Read through the whole post, but don’t forget to go back to the RW web site and check out some of the items published after the item above. Some well-established fish have been shown to have just made up data used in grant applications and publications. It’s much easier to do it that way.
I don’t know about you, but I’ve had the strange feeling of lack, of deprivation almost. And for the longest while I couldn’t put my finger on why. But, now I know. WE DON’T HAVE ENOUGH TABLETS! Of course! What a dunce!. The dearth of choice in the tablet market has been painful, even crippling. But, Google is riding to the rescue with a new gadget slated to appear on this coming Monday. Informed sources (i.e. spec, based on leaks and half-understood hot air) are predicting a 10″ tablet with various features, to be launched alongside a new Android phone and some other things. Apple is having a product release show today and Microsoft on 10/29. Aren’t you excited? I know I am! More products with goofy code names: Ice Cream Sandwich. It all sounds like the Sixties when rock bands with deliberately concoted weird names were sprouting all over the place.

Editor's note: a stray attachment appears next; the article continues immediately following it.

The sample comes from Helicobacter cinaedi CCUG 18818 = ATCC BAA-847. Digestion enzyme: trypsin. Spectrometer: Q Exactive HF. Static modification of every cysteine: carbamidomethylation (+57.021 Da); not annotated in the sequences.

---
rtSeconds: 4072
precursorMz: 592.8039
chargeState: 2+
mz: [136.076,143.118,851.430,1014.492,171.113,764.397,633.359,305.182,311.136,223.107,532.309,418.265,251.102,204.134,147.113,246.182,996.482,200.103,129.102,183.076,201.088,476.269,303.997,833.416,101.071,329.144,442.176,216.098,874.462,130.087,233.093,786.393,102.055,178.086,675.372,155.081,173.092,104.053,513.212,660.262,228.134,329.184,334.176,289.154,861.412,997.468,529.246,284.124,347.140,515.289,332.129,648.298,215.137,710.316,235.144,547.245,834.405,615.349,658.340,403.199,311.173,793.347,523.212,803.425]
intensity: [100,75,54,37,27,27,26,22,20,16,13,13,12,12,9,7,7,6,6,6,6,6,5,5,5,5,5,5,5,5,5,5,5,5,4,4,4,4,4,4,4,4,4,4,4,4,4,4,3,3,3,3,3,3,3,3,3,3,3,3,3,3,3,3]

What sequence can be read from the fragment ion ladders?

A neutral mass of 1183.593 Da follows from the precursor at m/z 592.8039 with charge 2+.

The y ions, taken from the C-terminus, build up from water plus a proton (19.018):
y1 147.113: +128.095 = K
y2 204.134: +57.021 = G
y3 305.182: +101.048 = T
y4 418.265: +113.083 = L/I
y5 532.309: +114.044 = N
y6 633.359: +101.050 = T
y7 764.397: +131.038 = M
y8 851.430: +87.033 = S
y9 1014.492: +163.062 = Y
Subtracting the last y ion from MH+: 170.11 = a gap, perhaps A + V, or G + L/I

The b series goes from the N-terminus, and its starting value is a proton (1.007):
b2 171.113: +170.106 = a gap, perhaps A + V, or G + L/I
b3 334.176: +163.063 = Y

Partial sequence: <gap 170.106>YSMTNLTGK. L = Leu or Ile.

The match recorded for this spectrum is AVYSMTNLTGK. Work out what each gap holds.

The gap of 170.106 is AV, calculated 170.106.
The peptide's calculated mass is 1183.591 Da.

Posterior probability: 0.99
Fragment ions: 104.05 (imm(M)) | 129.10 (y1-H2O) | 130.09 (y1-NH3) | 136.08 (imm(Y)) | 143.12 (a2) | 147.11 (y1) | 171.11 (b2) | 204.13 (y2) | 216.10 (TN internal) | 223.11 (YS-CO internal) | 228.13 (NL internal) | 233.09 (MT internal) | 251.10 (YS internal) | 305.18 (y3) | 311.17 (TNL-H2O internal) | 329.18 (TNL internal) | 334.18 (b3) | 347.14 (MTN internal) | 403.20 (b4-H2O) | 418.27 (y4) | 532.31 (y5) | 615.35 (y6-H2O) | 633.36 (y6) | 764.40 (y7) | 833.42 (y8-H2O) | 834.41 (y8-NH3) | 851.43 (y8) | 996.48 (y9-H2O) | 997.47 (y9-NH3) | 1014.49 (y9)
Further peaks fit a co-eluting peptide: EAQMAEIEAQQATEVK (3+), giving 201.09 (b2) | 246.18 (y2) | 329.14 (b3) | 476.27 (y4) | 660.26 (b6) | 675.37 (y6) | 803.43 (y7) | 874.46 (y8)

DefCon is a kind of pilgrimage destination for the Hacker/Cracker community. Its meeting are wll attended and speakers often unveil interesting things, such as software vulnerabilities that designers ignored, minimized or didn’t know about. One of the guest speakers at this year’s shindig was General Keith Alexander, who is the chief of the National Security Agency. The NSA was created to continue and perhaps even increase the US edge in cryptanalysis, what people generally refer to as code-breaking. They are also supposed to oversee and test American cypher systems to be sure that they are secure. General A. went to DefCon to address the group. His message was that it’s highly desirable to restructure much of the Internet so that the NSA can tell when a cyber attack is in progress, and then proceed to do something about it. He suggests a more centralized architecture. Not all the attendees were happy about the message. The NSA is already way too active on the net as it is, for some people. But, a sense of realism demands that facts be faced. Industrial, financial, commercial, medical and almost all other kinds of institutions are on the net up to their baby-blues, so a serious attack could be really bad business. I am leery of the Spooks myself, but I can see both sides.